In this interview Rebecca talks about the histories behind the history and how these might be used to stimulate classroom discussions, research and writing activities.
How would you describe your novel and which (school) age groups do you think it is most suitable for?
Nine-year-old Jessie and her 20-year-old sister, Kay, have recently lost their parents in a car accident. They move to their grandmother’s abandoned house in Guildford, WA, and there, under the floorboards, they find a mysterious book called The History of Mischief. The book spans over two thousand years, chronicling a mysterious magical power called mischief. It follows ‘mischiefs’ from Ancient Greece, Egypt, China, Poland, France, Ethiopia, Britain and Australia.
The mystery of the book, and where it came from, lingers with Jessie as she tries to navigate life without her parents. Inspired by the book, she starts to conduct her own mischief, surprising her new school friend and an eccentric elderly neighbour who vacuums her driveway at night. It’s a novel about grief and the many stories we tell to protect ourselves and the ones we love.
It is a magical literary historical fiction suitable for teens and adults alike. I think Year 8 students and beyond would enjoy it. It tackles some meaty topics, like colonial violence, the Stolen Generations and forced adoption, so it could also complement complex political topics that students in upper secondary may be exploring.
The novel features many historical eras and settings. What kind of research did you do?
I searched for every resource I could find: books, academic articles, souvenir guides, fictional accounts, radio programs, documentaries, government reports, poetry, plays, memoirs, newspaper articles and quality online sources. I used my local library extensively to order books via inter-library loan, just like Jessie. In fact, all of the books and research materials that Jessie references in The History of Mischief are real! Students can easily find these books, like Frostiana, which was printed on the frozen River Thames in 1814!
Where possible, I also visited the places where the histories were set. For instance, I visited Augusta in Western Australia many times, and I went to local libraries and historical societies to do research. I’ve also visited Ethiopia and the Wieliczka Salt Mine in Poland, and I’ve lived in London, all locations that feature in the book.
Are there historical elements in the novel that might be suitable for classroom activities? How would you use those elements in the classroom?
Students can research all the historical events, people and mythology from the histories. One of the histories also explores the issue of repatriation, particularly around the issue of whether Britain should return the remains of Prince Alemayehu to Ethiopia. Repatriation would make an excellent topic for classroom debate.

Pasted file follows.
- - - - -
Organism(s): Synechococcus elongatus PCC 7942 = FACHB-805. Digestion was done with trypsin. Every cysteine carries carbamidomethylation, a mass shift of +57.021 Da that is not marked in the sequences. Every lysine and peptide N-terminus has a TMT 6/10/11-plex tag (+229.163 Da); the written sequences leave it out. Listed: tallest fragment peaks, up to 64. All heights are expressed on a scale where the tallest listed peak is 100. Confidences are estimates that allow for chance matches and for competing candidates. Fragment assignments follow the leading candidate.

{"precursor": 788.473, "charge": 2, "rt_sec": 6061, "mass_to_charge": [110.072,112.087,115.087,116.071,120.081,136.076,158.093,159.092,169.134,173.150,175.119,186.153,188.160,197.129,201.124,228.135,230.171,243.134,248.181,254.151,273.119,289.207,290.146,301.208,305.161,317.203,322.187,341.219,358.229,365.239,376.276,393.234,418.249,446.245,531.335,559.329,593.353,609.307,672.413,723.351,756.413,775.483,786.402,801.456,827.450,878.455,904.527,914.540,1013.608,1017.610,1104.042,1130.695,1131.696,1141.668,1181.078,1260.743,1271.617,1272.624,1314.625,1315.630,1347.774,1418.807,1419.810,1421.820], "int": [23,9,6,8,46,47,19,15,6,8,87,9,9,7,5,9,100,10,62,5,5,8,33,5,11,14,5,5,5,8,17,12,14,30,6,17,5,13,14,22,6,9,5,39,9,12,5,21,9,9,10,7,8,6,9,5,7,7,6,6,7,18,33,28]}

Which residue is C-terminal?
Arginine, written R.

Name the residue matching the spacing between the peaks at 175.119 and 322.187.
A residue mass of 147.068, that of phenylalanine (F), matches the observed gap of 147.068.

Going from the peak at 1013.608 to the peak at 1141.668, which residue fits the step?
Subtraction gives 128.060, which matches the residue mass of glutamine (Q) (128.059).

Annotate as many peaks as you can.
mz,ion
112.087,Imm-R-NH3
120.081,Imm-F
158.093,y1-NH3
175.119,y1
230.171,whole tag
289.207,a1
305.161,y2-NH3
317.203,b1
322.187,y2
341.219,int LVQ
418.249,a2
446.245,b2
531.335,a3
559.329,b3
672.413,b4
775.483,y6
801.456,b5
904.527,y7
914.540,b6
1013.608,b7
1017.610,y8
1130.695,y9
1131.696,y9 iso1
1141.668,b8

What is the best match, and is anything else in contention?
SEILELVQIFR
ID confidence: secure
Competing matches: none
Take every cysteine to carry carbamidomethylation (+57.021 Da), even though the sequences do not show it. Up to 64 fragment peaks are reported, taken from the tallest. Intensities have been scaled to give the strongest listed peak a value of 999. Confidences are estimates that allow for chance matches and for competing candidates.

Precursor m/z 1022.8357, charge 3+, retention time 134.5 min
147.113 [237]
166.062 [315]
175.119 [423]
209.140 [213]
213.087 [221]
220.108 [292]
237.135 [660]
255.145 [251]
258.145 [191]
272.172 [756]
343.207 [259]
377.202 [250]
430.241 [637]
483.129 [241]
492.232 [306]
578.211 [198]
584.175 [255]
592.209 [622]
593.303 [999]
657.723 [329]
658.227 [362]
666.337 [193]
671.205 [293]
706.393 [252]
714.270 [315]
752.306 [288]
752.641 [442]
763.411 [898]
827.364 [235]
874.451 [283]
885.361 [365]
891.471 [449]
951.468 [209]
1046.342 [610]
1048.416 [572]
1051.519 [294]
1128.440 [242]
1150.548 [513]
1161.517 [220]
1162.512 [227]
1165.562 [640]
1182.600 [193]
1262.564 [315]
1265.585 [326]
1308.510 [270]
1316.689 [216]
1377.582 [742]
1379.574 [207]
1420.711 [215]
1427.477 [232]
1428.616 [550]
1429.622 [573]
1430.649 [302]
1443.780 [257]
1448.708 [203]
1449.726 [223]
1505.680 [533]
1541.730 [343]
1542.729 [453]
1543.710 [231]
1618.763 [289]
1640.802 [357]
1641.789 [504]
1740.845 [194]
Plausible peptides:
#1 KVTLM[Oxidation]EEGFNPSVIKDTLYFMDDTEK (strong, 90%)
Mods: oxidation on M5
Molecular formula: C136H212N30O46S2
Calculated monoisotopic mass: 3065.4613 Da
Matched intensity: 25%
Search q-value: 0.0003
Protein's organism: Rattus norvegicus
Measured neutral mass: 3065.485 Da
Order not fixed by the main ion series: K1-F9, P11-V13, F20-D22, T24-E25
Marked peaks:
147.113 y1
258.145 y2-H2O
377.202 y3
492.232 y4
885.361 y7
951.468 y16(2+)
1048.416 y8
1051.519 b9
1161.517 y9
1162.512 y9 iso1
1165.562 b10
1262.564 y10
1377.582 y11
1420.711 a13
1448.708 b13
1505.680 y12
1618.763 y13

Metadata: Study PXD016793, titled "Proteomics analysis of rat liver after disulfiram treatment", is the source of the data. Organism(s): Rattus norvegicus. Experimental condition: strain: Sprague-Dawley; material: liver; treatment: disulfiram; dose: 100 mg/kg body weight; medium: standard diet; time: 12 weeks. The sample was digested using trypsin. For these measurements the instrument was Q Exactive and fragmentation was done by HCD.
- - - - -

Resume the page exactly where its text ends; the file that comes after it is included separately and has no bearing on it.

Students could also hone their research skills by trying to find the references in the novel. Jessie rarely names the books and authors she finds in her research, but she gives clues. For instance, students could try and track down the ‘British-Ethiopian poet’ and ‘his poem about the Battle of Adwa’ on pages 230–231. They would discover the works of Lemn Sissay.
Writing students could be inspired to write their own histories. Pick a time period, a place or a historical figure, and insert mischief! Art students could also explore the world of origami, as Jessie conducts mischief through making paper cranes and leaving them in places for people. We’ve made an activity sheet and a video tutorial that students can access here.
You won the Fogarty Literary Award and you’d really like to get into schools to encourage young people to set their sights on writing their own books. What can a school expect if they book you for an author talk or workshop?
I have a unique background in schools, libraries and universities, so I can talk a lot about research and writing. Students often think of research as reading something boring that goes into an assignment. I believe research is about jumping into the rich centre of a topic, from tracking down menus that show zoo animals were eaten during the 1870 Paris siege to visiting lighthouses at night to see how the light works. Schools can expect me to bring my zeal for research into the classroom. My writing process is very ordered and practical, but I insert whimsy and play into how I approach the things I am writing about and researching.
Schools can also expect me to champion students who think they are ‘bad writers’. I believed I was a bad writer, and that is the main reason I took over 12 years to write The History of Mischief. I believe the best writing comes when we ‘break the rules’ and feel free to write the stories we need to tell, not what we believe others want to hear. I love to encourage students to write from the heart.
You are also the Fremantle Press Podcast host. What have you learned from interviewing your fellow children’s book authors and illustrators?
There is so much work that goes into a children’s book! From graphic novels to gritty YA, children’s book authors and illustrators go to extraordinary lengths to produce their books. They are very mindful of producing something authentic and engaging for their readers. I’ve found that the story behind their books – how they research, write, create – is often even more exciting than the books themselves.
The History of Mischief is available in all good bookstores and online from 1 September 2020 and the book will be launched at South Perth Library on Thursday 8 October 2020. Free teaching notes, a teaching activity and a sample chapter are all available online and you can order class sets of bookmarks and teaching activities by emailing firstname.lastname@example.org.